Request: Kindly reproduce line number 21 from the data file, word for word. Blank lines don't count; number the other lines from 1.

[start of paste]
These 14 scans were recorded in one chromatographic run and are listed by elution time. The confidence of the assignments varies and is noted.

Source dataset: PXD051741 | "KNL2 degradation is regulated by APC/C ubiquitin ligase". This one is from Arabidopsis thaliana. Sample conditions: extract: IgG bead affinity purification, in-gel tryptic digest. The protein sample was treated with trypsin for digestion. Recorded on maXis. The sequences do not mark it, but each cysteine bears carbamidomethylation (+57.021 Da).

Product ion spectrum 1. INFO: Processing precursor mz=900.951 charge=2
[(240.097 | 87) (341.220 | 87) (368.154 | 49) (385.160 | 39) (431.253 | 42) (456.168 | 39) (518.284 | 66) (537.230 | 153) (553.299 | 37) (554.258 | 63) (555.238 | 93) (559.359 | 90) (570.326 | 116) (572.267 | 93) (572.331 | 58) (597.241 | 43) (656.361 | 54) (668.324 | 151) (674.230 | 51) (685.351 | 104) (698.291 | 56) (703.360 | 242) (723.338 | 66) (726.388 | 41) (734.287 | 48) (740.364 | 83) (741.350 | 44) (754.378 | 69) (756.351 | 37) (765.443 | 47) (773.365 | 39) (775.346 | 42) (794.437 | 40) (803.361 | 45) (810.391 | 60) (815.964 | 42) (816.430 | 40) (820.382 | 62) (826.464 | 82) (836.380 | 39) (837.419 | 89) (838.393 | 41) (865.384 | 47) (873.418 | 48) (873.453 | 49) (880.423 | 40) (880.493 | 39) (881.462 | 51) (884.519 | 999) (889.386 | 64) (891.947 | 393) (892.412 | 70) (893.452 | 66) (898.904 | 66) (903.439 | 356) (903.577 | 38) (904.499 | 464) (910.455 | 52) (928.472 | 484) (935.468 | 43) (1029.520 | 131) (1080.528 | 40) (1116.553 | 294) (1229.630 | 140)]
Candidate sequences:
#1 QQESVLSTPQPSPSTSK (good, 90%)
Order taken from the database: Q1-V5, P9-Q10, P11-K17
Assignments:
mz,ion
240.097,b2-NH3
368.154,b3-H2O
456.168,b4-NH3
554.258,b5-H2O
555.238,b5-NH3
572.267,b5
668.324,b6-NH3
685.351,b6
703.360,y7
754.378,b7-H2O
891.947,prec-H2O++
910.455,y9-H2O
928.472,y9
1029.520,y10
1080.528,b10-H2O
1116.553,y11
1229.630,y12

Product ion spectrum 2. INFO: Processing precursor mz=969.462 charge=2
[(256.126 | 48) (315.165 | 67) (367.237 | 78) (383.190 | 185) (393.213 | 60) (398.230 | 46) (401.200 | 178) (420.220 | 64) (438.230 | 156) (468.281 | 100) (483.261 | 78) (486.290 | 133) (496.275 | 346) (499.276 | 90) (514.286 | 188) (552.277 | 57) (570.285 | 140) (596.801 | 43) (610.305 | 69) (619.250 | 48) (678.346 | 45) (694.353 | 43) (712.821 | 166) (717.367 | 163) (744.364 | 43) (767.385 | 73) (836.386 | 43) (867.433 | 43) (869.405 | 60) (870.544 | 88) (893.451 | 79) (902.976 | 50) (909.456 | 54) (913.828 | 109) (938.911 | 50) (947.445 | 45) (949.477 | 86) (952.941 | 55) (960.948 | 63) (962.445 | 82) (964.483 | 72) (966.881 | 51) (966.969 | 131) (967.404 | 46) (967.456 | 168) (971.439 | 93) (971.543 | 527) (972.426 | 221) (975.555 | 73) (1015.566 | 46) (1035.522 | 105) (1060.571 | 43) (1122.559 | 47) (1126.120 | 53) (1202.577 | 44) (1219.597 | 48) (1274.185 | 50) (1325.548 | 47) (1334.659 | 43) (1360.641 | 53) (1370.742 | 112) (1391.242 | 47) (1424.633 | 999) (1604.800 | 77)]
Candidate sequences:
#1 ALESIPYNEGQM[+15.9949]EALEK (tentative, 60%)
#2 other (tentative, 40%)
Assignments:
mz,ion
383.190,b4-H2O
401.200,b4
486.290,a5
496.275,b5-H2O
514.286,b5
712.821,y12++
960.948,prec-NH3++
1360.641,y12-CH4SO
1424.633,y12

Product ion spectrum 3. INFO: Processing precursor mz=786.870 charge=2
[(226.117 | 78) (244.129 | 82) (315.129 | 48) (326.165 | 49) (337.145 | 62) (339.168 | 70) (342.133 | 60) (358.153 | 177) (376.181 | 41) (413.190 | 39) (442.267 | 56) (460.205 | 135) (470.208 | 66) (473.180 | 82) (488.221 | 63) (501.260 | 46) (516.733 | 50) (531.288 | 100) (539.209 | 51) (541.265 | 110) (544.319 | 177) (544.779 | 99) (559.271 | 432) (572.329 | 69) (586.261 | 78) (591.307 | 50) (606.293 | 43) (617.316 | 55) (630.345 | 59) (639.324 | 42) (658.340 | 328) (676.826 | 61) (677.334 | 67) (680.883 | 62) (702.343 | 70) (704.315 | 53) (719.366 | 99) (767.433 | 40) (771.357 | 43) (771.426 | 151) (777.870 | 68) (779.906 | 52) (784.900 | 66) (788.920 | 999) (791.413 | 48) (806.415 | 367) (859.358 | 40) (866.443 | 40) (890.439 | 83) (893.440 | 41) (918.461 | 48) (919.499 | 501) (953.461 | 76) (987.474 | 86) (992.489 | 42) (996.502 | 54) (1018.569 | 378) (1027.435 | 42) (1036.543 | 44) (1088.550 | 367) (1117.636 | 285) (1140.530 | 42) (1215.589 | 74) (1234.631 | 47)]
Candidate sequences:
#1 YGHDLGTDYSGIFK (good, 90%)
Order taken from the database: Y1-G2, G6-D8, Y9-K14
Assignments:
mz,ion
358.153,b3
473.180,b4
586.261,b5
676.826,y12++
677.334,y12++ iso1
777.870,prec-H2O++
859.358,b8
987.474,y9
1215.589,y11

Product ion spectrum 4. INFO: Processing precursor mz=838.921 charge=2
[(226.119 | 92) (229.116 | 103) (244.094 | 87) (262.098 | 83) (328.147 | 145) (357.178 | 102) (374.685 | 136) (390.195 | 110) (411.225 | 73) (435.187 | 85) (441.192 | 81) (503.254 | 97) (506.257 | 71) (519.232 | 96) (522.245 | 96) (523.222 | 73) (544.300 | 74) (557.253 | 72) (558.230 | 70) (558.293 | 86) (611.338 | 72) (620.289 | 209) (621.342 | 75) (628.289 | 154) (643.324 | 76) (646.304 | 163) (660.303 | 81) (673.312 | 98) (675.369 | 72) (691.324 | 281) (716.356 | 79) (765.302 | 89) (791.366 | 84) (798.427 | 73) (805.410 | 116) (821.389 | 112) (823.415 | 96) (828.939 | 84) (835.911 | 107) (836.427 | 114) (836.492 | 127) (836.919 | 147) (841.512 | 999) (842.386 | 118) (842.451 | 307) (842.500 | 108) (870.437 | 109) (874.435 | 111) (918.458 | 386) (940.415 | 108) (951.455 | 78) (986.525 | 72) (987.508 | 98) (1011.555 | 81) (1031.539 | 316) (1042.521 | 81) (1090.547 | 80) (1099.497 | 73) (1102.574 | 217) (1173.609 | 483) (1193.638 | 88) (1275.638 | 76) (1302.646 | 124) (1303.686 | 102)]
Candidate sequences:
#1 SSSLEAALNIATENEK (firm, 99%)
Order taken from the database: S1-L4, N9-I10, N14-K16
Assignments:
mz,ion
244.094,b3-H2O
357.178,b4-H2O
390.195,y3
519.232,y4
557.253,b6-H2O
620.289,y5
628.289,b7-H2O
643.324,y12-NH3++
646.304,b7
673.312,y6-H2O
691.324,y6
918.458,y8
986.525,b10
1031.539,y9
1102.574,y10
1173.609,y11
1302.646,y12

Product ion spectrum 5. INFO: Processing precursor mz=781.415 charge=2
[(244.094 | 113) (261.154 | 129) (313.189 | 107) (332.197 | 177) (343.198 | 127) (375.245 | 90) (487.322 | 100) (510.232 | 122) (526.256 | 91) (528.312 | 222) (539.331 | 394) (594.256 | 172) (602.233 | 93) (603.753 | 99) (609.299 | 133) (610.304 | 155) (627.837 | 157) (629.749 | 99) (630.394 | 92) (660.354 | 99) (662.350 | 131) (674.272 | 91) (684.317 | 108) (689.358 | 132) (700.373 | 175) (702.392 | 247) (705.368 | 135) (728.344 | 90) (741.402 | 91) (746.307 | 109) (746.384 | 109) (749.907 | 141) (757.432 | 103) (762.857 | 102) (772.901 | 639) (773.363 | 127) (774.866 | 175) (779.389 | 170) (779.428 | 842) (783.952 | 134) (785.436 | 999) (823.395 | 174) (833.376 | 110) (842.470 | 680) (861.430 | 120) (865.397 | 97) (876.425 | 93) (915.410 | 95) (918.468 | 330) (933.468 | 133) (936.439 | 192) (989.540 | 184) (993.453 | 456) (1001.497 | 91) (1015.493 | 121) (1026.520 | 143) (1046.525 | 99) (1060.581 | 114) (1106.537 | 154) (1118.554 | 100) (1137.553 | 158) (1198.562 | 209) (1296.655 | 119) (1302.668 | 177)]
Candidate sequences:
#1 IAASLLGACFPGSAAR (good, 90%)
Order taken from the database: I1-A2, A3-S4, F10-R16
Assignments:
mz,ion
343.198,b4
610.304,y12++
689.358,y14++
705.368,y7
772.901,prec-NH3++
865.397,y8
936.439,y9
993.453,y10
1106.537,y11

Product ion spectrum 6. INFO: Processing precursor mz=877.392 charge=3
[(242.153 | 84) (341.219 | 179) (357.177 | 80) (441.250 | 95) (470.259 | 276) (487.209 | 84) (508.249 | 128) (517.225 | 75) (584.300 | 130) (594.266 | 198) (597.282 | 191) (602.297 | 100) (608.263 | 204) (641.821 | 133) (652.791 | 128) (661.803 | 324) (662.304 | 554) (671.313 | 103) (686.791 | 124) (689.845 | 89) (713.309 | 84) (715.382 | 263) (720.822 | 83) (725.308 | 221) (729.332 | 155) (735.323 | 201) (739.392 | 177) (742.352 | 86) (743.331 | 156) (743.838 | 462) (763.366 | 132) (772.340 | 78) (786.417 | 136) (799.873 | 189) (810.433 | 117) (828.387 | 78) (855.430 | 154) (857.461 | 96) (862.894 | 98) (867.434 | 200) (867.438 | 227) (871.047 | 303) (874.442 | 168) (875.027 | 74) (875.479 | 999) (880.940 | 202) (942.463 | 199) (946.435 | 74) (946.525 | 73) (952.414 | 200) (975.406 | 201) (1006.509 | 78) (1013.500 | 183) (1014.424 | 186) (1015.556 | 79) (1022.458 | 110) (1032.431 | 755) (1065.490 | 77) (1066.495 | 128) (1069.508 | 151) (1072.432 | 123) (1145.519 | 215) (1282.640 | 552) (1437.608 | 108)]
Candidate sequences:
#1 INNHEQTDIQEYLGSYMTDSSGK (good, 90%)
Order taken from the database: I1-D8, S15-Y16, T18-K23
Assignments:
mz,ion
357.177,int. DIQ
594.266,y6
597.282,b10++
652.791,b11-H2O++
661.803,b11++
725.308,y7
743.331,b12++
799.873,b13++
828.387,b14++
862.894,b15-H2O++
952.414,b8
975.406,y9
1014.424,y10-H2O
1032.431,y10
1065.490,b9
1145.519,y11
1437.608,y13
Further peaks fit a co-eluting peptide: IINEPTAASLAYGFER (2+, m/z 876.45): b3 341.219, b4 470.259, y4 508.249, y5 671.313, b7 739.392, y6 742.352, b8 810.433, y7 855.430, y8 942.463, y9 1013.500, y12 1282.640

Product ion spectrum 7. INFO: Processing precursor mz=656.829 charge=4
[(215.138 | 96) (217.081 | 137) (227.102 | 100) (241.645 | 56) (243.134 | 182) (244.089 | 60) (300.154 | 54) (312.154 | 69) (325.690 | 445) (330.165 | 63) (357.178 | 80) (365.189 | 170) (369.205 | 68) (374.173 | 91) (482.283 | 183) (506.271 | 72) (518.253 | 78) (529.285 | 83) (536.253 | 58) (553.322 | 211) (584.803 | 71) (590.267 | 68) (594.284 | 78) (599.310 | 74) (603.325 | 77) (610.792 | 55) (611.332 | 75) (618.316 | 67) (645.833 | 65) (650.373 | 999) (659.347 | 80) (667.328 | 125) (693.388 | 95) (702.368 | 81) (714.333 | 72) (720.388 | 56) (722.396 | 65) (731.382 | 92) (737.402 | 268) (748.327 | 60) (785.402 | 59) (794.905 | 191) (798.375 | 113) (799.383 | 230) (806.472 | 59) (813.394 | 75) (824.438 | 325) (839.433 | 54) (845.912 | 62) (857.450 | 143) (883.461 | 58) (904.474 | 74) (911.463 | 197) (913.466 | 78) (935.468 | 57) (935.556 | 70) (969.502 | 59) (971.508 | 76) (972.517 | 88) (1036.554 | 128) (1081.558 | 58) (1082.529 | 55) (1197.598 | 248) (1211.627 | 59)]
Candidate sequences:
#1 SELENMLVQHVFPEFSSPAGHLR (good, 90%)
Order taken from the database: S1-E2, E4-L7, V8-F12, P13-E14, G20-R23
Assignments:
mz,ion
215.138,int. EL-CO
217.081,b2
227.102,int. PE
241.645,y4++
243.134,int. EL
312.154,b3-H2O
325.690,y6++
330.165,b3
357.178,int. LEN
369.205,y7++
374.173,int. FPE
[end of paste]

910.455,y9-H2O